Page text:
Wednesday, June 22, 2011

IRS Disses Doggie Diplomas and Other Developments

FISHER v. U.S., Cite as 107 AFTR 2d 2011-XXXX, 04/19/2011

There has already been a partial decision in this case which I mentioned in a previous post.  The government got summary judgement on whether a restrictions on transferability discount would apply to a single asset family limited partnership.  Apparently that was not the end of the story. After all there are still discounts for lack of marketability (even if they let you sell the damn thing nobody would want to buy it anyway) and minority interest.  This particular decision, which is also not the end of the story is about evidence.  The taxpayers want to bring into evidence what the IRS was originally willing to allow.  The IRS doesn't think that relevant.

The present Motion in Limine seeks to preclude Plaintiff from introducing evidence of the minority interest and lack of marketability discounts used by the IRS in arriving at the February 13, 2006 assessments. See generally dkt. no. 101. The United States contends that because this case involves a de novo review of the fair market value of the property at issue, the calculations of the IRS at the administrative stage are irrelevant. Id. at 4. Plaintiff contends that evidence should be allowed in rebuttal if Mark Mitchell, CPA (“Mitchell”), the United States' expert, testifies that the minority discount should be seven percent rather than the nineteen percent purportedly used by the IRS in the February 13, 2006 assessment. Dkt. No. 105 at 3.



In this case, introduction of evidence of the minority interest discount used by the IRS in the February 13, 2006 assessment is irrelevant. The issue is what the correct minority interest discount is, not what it was previously determined to be. Accord. Janis, 428 U.S. at 440; see also R.E. Dietz Corp. v. United States, 939 F.2d 1, 4 [68 AFTR 2d 91-5238] (2d Cir. 1991) (“The factual and legal analysis employed by the Commissioner is of no consequence to the district court.”). The previously used minority interest discount has no baring on factfinder's de novo determination of the property's fair market value. Because evidence of the previously used minority interest discount is irrelevant, it must be excluded.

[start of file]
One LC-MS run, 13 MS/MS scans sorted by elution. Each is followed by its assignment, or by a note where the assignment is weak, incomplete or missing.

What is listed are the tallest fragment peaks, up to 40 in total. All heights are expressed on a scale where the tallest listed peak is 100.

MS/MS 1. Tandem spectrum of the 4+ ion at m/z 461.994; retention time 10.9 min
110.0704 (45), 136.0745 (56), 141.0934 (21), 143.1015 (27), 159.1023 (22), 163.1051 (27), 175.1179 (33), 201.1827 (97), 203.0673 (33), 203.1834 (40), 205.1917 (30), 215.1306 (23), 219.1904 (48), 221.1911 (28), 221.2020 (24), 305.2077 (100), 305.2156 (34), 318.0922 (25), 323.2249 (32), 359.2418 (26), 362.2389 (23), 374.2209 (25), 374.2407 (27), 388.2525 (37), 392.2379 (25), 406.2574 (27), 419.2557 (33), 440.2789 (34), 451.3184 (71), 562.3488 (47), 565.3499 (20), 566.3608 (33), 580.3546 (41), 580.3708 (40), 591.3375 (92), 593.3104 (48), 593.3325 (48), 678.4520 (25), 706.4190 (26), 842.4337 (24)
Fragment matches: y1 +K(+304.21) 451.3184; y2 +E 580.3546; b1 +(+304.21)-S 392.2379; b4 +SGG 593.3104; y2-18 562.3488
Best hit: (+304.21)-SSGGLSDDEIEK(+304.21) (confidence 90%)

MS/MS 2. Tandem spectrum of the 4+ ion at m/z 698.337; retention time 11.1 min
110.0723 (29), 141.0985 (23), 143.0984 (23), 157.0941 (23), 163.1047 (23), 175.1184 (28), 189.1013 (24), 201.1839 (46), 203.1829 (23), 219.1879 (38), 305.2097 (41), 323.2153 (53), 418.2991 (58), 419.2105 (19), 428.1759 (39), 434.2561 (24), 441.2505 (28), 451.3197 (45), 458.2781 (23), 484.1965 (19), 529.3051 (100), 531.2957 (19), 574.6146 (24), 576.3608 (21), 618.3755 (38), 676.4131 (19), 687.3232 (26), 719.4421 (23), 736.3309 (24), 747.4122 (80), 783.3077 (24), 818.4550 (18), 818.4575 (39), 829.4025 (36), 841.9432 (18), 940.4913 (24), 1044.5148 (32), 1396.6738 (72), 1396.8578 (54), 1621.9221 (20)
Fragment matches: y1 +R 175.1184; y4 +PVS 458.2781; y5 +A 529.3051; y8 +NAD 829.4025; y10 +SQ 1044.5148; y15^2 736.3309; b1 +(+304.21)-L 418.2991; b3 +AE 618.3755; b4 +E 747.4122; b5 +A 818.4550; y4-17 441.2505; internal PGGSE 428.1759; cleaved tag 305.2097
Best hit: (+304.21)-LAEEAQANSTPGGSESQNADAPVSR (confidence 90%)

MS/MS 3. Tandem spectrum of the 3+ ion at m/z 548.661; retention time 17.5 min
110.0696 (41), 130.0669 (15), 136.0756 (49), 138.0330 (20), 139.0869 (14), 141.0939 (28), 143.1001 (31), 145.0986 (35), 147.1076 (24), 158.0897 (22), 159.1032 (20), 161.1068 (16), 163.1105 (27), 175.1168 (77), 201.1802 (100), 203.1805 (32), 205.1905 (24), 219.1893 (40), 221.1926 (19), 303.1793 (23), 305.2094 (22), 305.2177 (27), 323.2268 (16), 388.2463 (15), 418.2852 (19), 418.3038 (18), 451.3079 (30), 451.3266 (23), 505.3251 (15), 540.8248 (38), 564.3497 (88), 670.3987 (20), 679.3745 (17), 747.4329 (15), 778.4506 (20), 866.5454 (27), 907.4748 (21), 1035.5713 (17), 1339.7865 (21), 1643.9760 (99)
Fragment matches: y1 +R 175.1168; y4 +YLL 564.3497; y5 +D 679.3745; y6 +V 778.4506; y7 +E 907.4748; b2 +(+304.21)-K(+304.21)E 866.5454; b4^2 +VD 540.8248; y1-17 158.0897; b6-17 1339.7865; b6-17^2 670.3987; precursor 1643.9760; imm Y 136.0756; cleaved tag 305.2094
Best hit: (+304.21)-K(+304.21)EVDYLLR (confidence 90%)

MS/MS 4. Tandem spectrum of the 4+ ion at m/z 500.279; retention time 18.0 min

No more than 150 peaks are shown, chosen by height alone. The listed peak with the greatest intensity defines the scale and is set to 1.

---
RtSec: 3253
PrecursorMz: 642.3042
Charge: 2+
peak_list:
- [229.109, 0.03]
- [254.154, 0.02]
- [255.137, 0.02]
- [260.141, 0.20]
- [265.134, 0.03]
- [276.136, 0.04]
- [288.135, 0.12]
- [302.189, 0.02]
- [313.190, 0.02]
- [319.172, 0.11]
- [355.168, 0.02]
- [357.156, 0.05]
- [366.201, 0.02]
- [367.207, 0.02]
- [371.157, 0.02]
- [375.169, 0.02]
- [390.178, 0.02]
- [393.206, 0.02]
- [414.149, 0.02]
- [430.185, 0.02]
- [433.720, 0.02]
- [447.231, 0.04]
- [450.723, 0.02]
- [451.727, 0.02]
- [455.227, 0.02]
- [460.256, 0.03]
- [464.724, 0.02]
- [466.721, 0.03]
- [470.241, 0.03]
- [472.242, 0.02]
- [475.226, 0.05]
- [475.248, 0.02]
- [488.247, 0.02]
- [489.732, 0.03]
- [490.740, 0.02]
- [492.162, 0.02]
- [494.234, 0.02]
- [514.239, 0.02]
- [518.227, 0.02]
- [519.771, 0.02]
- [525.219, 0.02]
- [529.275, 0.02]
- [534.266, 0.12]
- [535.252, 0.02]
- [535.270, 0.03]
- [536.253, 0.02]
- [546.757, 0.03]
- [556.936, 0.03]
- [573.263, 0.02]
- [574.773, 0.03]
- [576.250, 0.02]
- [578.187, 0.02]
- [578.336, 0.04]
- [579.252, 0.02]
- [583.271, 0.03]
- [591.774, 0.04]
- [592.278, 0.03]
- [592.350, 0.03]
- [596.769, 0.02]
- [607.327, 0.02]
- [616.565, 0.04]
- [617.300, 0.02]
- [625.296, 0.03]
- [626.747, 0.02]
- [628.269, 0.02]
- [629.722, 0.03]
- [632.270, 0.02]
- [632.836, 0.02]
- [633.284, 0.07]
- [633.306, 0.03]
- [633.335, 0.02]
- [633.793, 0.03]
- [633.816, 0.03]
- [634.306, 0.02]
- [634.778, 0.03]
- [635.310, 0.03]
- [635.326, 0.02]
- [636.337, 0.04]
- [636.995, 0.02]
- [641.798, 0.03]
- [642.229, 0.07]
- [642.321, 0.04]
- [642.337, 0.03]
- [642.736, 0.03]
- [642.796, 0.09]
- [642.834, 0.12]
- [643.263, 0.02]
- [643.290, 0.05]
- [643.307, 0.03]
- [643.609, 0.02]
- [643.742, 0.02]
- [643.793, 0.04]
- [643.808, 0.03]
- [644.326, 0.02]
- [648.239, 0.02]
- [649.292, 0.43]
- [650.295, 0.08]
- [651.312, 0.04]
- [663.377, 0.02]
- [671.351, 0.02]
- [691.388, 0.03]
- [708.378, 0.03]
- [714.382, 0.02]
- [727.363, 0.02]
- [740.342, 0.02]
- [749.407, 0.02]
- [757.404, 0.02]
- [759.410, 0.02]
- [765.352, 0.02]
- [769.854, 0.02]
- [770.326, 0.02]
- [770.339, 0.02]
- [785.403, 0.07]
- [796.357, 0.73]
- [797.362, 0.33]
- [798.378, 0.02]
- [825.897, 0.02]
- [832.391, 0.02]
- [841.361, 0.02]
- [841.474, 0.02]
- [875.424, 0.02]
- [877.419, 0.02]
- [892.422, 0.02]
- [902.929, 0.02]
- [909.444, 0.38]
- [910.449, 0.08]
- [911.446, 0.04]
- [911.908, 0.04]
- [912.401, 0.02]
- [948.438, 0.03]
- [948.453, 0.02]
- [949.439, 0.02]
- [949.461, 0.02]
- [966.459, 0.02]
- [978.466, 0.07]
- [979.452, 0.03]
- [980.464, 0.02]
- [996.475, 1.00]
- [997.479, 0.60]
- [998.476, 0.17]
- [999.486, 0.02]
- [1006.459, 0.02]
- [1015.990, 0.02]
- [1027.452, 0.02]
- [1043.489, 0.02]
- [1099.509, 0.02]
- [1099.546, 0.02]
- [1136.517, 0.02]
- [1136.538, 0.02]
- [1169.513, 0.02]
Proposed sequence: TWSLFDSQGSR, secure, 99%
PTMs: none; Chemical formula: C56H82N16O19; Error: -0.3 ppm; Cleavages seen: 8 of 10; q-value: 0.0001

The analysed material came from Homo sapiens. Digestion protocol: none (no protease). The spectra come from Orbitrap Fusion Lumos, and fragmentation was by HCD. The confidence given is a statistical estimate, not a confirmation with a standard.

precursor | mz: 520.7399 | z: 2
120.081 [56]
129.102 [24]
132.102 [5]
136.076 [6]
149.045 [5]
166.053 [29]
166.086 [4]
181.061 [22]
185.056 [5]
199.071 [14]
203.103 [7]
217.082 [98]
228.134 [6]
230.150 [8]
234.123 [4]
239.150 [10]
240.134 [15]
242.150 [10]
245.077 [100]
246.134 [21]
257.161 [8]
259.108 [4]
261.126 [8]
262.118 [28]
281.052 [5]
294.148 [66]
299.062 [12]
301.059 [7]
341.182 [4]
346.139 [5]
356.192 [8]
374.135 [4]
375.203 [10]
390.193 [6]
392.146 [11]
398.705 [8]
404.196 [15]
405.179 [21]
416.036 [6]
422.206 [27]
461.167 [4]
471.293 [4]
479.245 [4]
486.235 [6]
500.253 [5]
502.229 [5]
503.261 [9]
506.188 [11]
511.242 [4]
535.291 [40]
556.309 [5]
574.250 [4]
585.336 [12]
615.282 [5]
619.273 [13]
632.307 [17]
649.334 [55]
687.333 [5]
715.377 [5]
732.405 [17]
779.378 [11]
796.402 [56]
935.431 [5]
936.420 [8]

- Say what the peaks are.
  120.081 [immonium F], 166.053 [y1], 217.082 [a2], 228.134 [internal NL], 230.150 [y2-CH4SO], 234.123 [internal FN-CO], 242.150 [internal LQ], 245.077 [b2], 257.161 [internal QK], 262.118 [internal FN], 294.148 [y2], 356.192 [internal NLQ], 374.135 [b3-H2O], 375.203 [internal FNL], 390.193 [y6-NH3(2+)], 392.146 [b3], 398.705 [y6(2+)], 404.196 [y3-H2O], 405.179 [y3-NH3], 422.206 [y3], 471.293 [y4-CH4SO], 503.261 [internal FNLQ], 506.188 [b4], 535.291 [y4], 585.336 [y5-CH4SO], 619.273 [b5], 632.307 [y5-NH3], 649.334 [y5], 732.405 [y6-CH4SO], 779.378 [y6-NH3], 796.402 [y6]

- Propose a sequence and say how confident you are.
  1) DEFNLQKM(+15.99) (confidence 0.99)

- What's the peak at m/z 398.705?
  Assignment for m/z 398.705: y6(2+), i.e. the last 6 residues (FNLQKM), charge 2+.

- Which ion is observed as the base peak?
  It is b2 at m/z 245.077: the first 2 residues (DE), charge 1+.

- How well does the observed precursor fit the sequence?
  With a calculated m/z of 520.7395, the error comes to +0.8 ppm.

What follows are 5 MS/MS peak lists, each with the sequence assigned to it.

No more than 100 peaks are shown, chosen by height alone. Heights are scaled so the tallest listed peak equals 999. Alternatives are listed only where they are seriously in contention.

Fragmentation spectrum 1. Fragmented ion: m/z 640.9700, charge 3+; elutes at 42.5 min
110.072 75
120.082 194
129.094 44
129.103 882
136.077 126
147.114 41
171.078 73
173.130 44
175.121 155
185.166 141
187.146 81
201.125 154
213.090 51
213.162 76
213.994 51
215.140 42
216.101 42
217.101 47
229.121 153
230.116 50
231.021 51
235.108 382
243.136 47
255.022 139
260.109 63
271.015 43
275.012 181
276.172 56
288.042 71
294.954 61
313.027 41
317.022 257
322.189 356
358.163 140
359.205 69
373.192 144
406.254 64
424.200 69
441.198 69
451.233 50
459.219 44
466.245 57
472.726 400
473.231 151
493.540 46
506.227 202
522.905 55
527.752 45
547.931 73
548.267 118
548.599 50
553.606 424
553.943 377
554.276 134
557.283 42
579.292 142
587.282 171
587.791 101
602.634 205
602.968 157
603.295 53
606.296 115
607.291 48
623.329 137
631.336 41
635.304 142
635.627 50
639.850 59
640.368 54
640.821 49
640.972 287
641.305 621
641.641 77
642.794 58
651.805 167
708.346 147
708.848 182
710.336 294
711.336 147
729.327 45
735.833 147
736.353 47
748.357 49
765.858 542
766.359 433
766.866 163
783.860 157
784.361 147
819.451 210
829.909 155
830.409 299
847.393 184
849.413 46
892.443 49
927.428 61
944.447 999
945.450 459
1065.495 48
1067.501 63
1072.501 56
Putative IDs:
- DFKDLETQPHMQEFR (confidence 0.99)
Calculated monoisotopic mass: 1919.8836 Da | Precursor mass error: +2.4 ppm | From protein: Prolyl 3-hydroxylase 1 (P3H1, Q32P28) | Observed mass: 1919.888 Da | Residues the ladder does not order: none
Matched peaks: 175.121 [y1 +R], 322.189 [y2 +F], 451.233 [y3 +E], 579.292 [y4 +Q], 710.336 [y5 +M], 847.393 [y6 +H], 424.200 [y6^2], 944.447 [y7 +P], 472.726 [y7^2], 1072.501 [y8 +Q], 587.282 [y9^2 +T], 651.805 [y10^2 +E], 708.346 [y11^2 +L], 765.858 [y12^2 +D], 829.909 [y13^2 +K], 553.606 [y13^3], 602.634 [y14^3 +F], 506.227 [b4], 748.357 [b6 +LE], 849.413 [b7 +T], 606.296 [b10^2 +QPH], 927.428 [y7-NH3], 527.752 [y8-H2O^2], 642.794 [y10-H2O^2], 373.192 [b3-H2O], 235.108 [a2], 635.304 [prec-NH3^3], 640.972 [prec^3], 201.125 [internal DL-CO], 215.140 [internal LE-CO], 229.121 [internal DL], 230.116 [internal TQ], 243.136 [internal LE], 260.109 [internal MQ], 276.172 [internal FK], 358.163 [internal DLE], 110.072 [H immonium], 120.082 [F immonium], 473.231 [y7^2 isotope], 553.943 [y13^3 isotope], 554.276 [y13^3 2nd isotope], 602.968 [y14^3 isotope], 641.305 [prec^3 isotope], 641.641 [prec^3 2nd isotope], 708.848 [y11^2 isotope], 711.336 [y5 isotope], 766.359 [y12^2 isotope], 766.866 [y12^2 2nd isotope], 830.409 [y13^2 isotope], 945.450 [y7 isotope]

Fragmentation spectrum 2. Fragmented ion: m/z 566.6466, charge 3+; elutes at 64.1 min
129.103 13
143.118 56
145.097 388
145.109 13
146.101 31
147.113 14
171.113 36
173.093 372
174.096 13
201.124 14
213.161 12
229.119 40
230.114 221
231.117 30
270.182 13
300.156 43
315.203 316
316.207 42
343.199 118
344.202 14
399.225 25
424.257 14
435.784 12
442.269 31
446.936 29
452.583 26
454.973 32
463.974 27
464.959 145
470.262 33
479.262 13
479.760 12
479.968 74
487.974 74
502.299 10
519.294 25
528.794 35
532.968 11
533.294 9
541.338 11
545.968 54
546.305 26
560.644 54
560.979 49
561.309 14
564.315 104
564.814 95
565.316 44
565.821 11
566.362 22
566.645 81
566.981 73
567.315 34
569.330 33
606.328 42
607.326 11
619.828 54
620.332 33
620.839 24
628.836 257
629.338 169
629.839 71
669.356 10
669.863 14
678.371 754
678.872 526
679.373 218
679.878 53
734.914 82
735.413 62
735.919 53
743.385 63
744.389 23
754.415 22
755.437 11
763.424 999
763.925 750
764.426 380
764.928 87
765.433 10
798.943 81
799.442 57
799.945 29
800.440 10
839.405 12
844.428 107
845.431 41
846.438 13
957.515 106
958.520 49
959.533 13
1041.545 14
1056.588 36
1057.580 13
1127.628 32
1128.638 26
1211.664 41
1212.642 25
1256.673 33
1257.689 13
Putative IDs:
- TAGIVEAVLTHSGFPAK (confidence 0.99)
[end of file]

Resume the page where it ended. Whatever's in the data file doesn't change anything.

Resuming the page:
This reminds me a little of the Levy case.  They were starting with a 30% discount and took it to a jury which allowed them 0%. (It was also a refund case so being stuck with the 30% was actually as bad as it could get.) In that case the taxpayers were trying to keep out the amount the family actually ultimately received.

Private Letter Ruling 201117036

This was an organization formed to provide credit counselling services that was denied exempt status.

Based on the information you provided in your application and supporting documentation, you are not operated for exempt purposes under section 501(c)(3) of the Code. An organization cannot be recognized as exempt under section 501(c)(3) unless it shows that it is both organized and operated exclusively for charitable, educational, or other exempt purpose. You failed to meet the operational test of section 1.501(c)(3)-1(a)(1) and section 1.501(c)(3)-1(c)(1) of the Regulations because you are organized for substantial private and commercial purposes, and operate in the same manner as a private commercial entity.